Banks are gradually adopting risk-based lending


Capital markets

Banks are gradually adopting risk-based lending


A customer is served at the Kenya Commercial Bank (KCB) in Nairobi on January 24, 2018. PHOTO | SIMON HAND | AFP

Bank lending rates have yet to be fully adjusted to borrower risk ratings as lenders adopt a gradual rollout to avoid shocking the credit market which is still recovering from the downturn caused by the now repealed rate cap and Covid. -19.

More than half of banks already had their risk-based models approved or signed off by the Central Bank of Kenya (CBK) by the end of July, allowing them to vary interest on credit according to risk profile of a borrower, with the expectation of improved access to credit across the economy.

By the end of June, 28 lenders had adjusted their overdraft, personal and commercial loan rates by 2.4 to 4.8 percentage points from March 2022 rates.

Some lenders charged up to 16.4% for business loans in June and 16.8% for overdrafts, while personal loan rates rose 2.4 percentage points to 14.3%.

The increase, however, is expected to amplify in the coming months once they fully roll out the risk-based pricing model, especially for small business loans which are considered riskier borrowers than businesses.

“Risk-based lending has not been fully implemented because you don’t want to cause distress to customers. It will be implemented gradually,” said a bank executive who declined to be quoted. .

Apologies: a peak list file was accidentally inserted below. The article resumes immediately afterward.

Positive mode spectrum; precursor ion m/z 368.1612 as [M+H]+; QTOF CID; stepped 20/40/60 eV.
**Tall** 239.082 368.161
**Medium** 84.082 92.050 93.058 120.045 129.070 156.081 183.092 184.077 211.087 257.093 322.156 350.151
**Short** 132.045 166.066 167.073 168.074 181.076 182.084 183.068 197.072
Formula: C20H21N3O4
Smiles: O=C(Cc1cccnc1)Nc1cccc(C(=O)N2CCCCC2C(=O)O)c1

Lenders had endured a prolonged wait for approvals – which the CBK said was partly due to the submission of unsatisfactory plans – which led most of them to lend at a maximum of 13% even after the lifting. of the Lending Rate Cap Act in November 2019.

They therefore relied heavily on pumping money into risk-free government securities at rates between 10 and 13.5%, meaning that private sector loan growth remained below the pre-rate cap level. 8.3% until December 2021.

Loans to the private sector have increased steadily this year, from 8.8% in January to 12.3% in June, helped by increased demand for loans in transport and communications, manufacturing, trade and durable consumer goods.

Proponents of risk-based lending expect that by being allowed to charge a premium to cover loans to customers deemed riskier, banks will then open their portfolios to small businesses and individuals, who find it difficult to access formal credit.

However, while there is an increase in risk pricing model approvals, lenders are concerned that they still may not have some of the supporting data needed to accurately estimate a client’s risk profile due to the moratorium. on the negative list of borrowers with loans below 5 million shillings. by the credit reference bureaus (CRB).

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